The bond between Tupac and Afeni has not gone unnoticed over the decades; Hughes’ series is even named after the hit single that the rapper wrote about her. Nevertheless, Dear mum intends to be an intertwined dual biography, illustrating how Afeni’s tenure in the Black Panther movement of the 1960s and 1970s helped shape her son, who consequently grew up in an environment of proud, defiant Black activism . As the premiere makes clear, Tupac took the lessons passed down from his mother to heart, extolling from an early age a Black Power ethos that was as unfiltered as it was passionate — and also potentially risky, given that his candor was not used to be. always welcomed with open arms and ears. At the same time, the relationship between Tupac and Afeni had its own tensions, thanks in large part to the latter’s ongoing addiction to crack cocaine in the 1980s.
That is all covered in Dear mum‘s first episode, though not necessarily with the clarity one might hope for in an investigative biographical series such as this one. Hughes is certainly not lacking in archival material. Particularly enlightening is an extended clip of Tupac, as a 17-year-old Tamalpais High School student, speaking eloquently about his mother, racism, injustice, and the rocky path that took him to that Marin City, California, point in his life that was preceded by stops in New York City and Baltimore. There is also footage of him as an emerging artist, on stage with his first groups, and then with Digital Underground, who first put him in the spotlight and gave him a platform to prove he was a unique voice to be heard. become. Outtakes from the studio and film sets, as well as photos from the late ’80s and early ’90s, round out a package that showcases and celebrates Tupac’s personality and creativity, conveying both his fervor, gentleness, and sense of humor.
At the same time as it brings Tupac to life (figuratively), it also uses audio recordings of Afeni to capture her story and spirit. Born in Lumberton, North Carolina, she and her oldest sister Glo moved to New York in 1960 with their mother, but not their alcoholic, two-time truck driver father. After hearing a speech from Bobby Seale, Afeni quickly filled in with the Black Panthers, became Lumumba Shakur’s second wife, and rose to the position of section leader (which, the docuseries explains, was akin to a lieutenant). At the episode’s sharpest moment, Glo refuses to say anything negative about her late sister (other than “she got on my nerves”), but she speaks unflatteringly about Lumumba, while Afeni’s Black Panther friend Jamal gets nostalgic about the charisma and the intensity of the man. . That friction then extends to the two individuals’ vastly different memories of the Panthers’ behavior when it came to narcotics, with Glo speaking derisively about all the drugs they used and Jamal stating that the organization was committed to eradicating those destructive substances in their community. .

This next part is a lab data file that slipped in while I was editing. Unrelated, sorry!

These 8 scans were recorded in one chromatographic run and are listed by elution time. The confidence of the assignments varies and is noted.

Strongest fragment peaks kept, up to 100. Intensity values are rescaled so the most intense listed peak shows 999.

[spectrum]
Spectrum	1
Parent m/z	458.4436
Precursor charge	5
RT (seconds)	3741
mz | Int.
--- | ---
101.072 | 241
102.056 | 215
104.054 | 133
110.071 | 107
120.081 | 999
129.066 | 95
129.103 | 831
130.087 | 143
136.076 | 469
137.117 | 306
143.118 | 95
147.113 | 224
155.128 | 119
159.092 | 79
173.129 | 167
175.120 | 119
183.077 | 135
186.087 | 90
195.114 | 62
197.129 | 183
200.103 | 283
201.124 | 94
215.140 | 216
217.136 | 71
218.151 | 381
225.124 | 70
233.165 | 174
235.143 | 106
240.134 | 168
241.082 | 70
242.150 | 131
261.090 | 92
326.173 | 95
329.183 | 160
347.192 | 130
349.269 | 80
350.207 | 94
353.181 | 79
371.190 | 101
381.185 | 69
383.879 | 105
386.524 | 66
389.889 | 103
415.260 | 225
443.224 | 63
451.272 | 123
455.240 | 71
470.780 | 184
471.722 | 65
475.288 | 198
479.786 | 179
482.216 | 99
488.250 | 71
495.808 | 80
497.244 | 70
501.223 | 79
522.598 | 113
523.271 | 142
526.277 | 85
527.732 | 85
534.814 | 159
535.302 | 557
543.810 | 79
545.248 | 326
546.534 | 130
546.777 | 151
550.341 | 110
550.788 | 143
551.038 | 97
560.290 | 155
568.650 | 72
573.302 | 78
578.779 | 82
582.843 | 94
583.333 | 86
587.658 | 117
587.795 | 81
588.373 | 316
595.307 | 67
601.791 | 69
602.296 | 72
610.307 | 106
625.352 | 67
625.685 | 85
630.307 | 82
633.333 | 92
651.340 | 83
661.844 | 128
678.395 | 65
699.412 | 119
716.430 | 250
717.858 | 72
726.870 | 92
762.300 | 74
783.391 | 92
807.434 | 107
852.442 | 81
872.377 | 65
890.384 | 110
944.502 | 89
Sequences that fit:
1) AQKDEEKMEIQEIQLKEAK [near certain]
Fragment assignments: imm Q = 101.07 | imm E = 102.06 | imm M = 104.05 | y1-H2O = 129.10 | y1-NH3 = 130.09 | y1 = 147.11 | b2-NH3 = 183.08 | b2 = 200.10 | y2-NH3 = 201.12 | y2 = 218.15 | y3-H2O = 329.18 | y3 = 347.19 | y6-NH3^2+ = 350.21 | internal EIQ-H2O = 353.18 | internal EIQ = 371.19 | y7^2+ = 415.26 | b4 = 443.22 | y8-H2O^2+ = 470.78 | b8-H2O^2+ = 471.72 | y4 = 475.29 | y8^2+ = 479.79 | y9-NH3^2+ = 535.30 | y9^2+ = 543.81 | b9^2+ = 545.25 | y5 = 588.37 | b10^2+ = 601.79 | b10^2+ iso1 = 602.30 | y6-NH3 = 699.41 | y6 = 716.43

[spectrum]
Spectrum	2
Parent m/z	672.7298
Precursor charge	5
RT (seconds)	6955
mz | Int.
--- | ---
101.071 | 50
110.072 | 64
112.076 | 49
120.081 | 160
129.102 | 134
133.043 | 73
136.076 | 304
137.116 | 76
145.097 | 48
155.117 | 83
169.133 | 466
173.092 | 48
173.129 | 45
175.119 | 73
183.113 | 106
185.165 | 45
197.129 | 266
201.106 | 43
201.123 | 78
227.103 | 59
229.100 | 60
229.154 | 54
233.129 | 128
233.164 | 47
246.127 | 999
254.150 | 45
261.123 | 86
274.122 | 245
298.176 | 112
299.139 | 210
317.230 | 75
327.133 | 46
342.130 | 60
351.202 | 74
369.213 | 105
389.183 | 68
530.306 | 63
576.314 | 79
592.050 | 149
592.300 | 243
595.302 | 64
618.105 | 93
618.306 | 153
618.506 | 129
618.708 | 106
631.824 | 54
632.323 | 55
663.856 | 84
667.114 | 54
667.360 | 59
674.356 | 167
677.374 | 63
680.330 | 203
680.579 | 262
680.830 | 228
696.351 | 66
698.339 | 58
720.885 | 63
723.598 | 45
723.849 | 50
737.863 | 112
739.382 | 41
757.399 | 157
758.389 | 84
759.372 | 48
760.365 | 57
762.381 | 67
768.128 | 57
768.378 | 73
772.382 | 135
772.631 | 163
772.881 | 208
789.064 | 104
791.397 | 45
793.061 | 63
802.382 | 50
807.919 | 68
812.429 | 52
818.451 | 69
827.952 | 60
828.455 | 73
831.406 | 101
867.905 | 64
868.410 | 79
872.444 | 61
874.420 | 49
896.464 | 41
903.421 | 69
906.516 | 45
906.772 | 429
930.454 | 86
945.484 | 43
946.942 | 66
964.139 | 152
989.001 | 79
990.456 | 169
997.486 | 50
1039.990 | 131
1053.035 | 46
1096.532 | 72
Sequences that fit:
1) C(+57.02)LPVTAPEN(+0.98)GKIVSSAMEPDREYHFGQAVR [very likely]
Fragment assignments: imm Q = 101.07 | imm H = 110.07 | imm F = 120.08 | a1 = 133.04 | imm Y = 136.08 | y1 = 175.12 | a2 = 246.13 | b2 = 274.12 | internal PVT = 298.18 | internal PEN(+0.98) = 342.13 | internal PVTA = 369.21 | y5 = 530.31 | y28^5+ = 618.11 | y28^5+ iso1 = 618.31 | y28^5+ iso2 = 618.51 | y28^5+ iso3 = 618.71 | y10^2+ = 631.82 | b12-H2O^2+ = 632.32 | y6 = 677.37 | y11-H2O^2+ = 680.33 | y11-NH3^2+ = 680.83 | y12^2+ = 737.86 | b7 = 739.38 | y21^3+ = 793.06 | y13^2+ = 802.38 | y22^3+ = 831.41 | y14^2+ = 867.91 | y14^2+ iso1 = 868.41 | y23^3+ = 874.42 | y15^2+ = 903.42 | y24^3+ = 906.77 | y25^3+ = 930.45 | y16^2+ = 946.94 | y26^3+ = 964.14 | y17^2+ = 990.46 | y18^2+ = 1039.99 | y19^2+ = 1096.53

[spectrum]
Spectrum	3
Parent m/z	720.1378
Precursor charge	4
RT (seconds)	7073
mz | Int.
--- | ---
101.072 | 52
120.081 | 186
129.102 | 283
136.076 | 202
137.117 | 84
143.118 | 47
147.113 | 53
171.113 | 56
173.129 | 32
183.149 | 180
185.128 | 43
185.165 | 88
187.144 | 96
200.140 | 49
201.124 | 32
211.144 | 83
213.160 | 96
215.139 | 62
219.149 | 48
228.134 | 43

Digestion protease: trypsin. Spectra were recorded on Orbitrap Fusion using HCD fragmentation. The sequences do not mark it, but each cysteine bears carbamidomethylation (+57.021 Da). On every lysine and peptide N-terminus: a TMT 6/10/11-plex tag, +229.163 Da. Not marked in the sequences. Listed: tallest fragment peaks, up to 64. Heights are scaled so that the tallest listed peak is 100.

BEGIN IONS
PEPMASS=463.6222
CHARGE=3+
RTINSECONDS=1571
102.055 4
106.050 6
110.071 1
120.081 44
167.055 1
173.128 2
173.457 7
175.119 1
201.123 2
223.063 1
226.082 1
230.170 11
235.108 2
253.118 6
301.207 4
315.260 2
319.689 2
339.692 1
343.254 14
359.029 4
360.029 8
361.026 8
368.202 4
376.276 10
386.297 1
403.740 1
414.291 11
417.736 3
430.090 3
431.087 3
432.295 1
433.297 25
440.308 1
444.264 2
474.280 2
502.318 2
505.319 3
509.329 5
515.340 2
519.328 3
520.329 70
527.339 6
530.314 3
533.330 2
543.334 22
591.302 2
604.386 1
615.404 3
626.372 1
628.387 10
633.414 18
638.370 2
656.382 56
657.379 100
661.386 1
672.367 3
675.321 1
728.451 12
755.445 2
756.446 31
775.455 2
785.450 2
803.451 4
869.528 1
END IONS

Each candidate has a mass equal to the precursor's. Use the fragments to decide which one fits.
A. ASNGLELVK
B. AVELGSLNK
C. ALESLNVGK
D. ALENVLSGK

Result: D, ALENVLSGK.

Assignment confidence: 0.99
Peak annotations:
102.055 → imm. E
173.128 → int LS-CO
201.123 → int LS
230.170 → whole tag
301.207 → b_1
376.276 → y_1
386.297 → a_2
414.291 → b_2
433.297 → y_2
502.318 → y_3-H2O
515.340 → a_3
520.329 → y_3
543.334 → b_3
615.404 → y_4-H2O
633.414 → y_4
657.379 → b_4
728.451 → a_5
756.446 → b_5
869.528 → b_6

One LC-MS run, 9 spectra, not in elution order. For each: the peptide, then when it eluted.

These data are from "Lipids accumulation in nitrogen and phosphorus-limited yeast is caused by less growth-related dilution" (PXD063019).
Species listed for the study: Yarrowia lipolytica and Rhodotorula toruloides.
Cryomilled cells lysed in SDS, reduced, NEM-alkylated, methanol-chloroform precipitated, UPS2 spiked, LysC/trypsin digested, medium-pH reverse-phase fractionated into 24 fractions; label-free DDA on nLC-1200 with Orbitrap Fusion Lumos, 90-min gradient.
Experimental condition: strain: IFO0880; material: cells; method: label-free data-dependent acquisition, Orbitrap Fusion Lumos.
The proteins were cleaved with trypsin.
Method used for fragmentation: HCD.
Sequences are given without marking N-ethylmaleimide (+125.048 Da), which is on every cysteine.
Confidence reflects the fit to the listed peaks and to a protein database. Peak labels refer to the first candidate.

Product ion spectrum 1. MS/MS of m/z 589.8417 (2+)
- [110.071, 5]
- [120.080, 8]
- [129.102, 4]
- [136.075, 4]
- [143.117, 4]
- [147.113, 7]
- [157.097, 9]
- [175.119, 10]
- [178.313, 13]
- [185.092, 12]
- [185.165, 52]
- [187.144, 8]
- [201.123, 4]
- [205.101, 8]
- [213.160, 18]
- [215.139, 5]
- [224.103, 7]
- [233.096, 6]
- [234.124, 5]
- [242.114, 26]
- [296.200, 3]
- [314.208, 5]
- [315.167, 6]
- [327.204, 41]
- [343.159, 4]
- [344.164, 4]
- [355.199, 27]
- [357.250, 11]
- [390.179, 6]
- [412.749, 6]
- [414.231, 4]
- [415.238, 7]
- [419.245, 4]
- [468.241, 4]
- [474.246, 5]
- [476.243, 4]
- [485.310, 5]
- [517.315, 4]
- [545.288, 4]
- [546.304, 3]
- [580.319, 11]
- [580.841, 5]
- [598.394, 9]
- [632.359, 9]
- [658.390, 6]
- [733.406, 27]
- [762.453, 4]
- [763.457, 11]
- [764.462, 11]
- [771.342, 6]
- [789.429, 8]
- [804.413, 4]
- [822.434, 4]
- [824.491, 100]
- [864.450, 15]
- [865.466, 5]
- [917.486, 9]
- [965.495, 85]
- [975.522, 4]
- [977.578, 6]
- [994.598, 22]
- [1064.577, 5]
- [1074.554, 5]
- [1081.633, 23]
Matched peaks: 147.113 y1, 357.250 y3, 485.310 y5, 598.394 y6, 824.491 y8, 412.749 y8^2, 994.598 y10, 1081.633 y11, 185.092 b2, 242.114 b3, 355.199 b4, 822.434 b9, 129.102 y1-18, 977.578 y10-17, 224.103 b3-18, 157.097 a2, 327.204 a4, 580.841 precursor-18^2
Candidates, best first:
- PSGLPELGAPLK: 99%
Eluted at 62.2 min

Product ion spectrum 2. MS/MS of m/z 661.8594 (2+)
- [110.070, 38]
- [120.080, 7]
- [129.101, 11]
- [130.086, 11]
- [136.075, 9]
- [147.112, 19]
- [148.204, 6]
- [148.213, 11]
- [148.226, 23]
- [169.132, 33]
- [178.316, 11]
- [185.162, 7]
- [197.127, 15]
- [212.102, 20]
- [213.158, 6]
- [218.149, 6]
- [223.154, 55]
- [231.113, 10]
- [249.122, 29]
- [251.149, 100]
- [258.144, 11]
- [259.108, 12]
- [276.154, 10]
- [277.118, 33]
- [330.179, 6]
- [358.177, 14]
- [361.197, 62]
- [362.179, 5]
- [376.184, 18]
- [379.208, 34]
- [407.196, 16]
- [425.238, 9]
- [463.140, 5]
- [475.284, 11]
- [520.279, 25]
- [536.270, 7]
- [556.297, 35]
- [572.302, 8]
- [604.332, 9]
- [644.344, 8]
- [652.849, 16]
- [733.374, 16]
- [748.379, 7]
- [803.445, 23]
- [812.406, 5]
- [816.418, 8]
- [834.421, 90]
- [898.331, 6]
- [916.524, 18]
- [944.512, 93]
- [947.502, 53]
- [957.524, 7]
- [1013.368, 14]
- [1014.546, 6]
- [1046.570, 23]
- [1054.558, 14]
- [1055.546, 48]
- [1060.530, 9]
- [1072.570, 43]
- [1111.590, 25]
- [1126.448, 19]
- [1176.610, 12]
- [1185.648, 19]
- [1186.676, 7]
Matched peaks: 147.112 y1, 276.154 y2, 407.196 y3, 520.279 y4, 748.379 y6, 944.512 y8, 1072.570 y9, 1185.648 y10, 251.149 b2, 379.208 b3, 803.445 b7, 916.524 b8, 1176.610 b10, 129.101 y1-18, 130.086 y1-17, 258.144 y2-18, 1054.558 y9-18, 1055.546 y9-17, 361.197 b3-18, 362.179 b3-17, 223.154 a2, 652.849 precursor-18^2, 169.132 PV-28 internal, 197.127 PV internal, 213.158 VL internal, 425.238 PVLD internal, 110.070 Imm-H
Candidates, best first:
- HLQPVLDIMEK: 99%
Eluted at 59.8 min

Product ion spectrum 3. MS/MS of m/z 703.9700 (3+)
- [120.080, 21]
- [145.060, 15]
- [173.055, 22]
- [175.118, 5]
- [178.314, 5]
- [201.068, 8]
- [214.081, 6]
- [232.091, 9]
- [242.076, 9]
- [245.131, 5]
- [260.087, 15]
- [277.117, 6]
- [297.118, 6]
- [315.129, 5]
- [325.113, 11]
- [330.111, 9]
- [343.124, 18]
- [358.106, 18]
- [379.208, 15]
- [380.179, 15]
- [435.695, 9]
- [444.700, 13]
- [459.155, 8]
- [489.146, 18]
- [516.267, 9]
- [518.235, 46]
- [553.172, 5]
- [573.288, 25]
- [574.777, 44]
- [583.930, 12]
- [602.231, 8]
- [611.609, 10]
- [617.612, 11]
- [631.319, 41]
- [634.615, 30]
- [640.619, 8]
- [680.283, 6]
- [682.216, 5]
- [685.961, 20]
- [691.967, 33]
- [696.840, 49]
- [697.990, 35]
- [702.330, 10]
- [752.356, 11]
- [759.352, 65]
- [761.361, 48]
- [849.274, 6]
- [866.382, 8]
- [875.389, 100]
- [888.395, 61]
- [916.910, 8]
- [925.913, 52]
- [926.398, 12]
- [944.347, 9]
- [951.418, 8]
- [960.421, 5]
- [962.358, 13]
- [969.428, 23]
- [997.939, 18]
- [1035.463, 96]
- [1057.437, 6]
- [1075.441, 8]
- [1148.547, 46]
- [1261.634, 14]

Two contradictory things can, of course, be true at the same time, and in these passages, Dear mum suggests it’s interested in exploring the messiness of Tupac and Afeni’s loyal if contentious union. However, for most of his hour-long opening salvo, Hughes avoids additional complications, instead trying to lay the groundwork for his upcoming look at Tupac’s heyday. Unfortunately, he does this through a structure that eschews straightforward chronological storytelling in favor of scattershot flip-flopping between past and present. Trying to create balance and harmony between Tupac and Afeni’s stories makes sense thematically, but Hughes’s edits don’t create parallels between his time periods so much as they mix up different incidents and experiences. As a result, much is mentioned, albeit often without the contextualization or cause-and-effect flow that would allow us to trace the life routes of these individuals.
“Trying to create balance and harmony between Tupac and Afeni’s stories makes sense thematically, but Hughes’s edits don’t create parallels between his time periods so much as they mix up different incidents and experiences.”
Dear mum will run for five hours and yet by the end of the first episode it’s already gone through its entire pre-fame years – that is, the very formative phase with Afeni that seems to be central to this endeavor. Hughes has numerous speakers discussing Tupac and Afeni’s shared worldview, and that link is felt most powerfully in both a 1989 performance by Tupac and a series on the origins of his debut album. 2Pacalypse now‘s “Trapped,” which Hughes plays while simultaneously showing a sheet of Tupac’s handwritten lyrics. In his angry and anguished rhymes about American intolerance and oppression, both historical and regarding modern police officers, Afeni’s influence on her son is loud and clear. Whether it’s the idea that Tupac would head up a new Black Panthers organization if his music career failed, or Afeni’s role in the militant group (including as a central figure in the Panther 21, a group of 21 Black Panther charged with planning bombings of police stations and an education bureau in NYC in 1969, but were acquitted after it was revealed at trial that undercover officers were largely responsible). place affair.
Admittedly, things may come into focus during subsequent episodes. Still, Hughes’s formal approach raises major concerns for the rest of Dear mumwhich initially offers a collection of fascinating glimpses of Tupac and Afeni, as well as a general idea about their common cause and perspective, but nothing cohesive enough to qualify as a highly compelling portrait of either brand.